How soon will that future arrive, though, so long as people at work are more afraid of new regulation than they are of failing to introduce an innovation? Human beings are endlessly adaptable. They will be able to adapt to WiFi working, just as they have begun to adapt to working with mobile phones. Teething pains will accompany the introduction of every new technology, WiFi included. But such pains will only be compounded, not eased, by the intervention of the regulators.

Work dominates our lives, and the legalisation of work is set to dominate them more than ever. These issues will not be part of the election debate in Britain – but that only makes them more important.

James Woudhuysen is Professor of Forecasting and Innovation at De Montfort University, Leicester, and co-author of Why Is Construction So Backward? (Wiley, 2004). Buy this book from Amazon(UK) or Amazon(USA).

(1) Better Regulation Task Force, Regulation – Less is More. Reducing Burdens, Improving Outcomes, 16 March 2005

(2) Quoted in Bob Sherwood, ‘Business sceptical in spite of Brown pledge on “gold-plating”’, Financial Times, 29 March 2005

(3) Tim Ambler, Francis Chittenden and Chanyeon Hwang, Regulation: another form of taxation? UK Regulatory Impact Assessments in 2003/4, British Chambers of Commerce, 4 April 2005

(4) Bank for International Settlements, Basel II: International Convergence of Capital Measurement and Capital Standards: a Revised Framework, June 2004

(5) Quoted in Jean Eaglesham, ‘Business frets it will slip down electoral agenda’, Financial Times, 6 April 2005

(6) Richard Buckley, ‘Pan-European Bidding. Is the market ready? Can the client manage it? Can the supplier deliver?’, paper to the European facilities Management Conference, Frankfurt, 19-21 April 2005

(7) James Woudhuysen, ’Building on the desktop’, IT Week, 30 November 2004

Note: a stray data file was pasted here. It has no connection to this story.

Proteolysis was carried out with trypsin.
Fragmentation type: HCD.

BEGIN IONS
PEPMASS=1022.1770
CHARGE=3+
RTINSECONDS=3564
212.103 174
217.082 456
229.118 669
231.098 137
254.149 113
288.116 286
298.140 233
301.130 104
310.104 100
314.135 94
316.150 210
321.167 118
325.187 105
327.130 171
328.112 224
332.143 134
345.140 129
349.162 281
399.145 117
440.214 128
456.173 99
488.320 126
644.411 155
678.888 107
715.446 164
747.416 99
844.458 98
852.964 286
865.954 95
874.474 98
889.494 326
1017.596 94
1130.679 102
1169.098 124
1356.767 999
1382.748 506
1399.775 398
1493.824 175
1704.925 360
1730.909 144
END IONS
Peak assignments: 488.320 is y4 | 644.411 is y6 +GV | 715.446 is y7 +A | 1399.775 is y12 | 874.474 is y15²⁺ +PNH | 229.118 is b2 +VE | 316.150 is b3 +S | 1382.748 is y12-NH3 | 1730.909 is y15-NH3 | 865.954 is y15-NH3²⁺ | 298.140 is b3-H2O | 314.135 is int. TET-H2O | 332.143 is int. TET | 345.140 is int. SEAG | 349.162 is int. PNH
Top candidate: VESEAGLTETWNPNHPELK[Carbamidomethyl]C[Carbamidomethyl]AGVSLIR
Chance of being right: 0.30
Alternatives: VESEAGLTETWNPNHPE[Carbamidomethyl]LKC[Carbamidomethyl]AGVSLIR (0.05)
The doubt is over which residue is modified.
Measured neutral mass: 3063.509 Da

(8) See Will Sturgeon, , silicon.com, 6 April 2005, ‘iPod security still a stumbling block for firms’ and Iain Thomson, ‘Warning on iPod threat’, vnunet.com, 6 April 2005

(9) See Directive 2003/10/EC of the European Parliament and of the Council of 6 February 2003 on the minimum health and safety requirements regarding the exposure of workers to the risks arising from physical agents (noise), Seventeenth individual Directive within the meaning of Article 16(1) of Directive 89/391/EEC;
; Directive 2002/44/EC of the European Parliament and of the Council of 25 June 2002 (vibration)

(10) ‘Annual survey of hours and earnings: Median earnings and hours of all full-time employees by industry sector’, Table E.13, Labour Market Trends, March 2005, pS64

(11) Kate Bishop, ‘Working time patterns in the UK, France, Denmark and Sweden’, Labour Market Trends, March 2004, p113

(12) See the excellent Dutch website Muniwireless.com

(13) Mark Beishon, ed, Mobile working: how businesses can improve efficiency and productivity, Institute of Directors/Vodafone, February 2005

(14) Interview, ‘The WiFi office / knowledge management’, Nice Work, BBC Radio 4, 29 March 2005

(15) Edward Hallowell, ‘Overloaded circuits: why smart people underperform’, Harvard Business Review, January 2005

(16) ‘32002L0091, Directive 2002/91/EC of the European Parliament and of the Council of 16 December 2002 on the energy performance of buildings’

(17) ‘52003PC0453 Proposal for a Directive of the European Parliament and of the Council On establishing a framework for the setting of Eco-design requirements for Energy-Using Products and amending Council Directive 92/42/EEC

(18) ‘32003L0108 Directive 2003/108/EC of the European Parliament and of the Council of 8 December 2003 amending Directive 2002/96/EC on waste electrical and electronic equipment (WEEE)’

(19) Paul Sharville, ‘Long live the PC’, FM World, 4 March 2005

(20) The Health and Safety Executive published semi-legal standards for the management of stress at work on 3 November 2004. See here

(21) Ben Charny, ‘Share and share alike: Skypecasting for iPods’, silicon.com, 30 March 2005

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Topics Science & Tech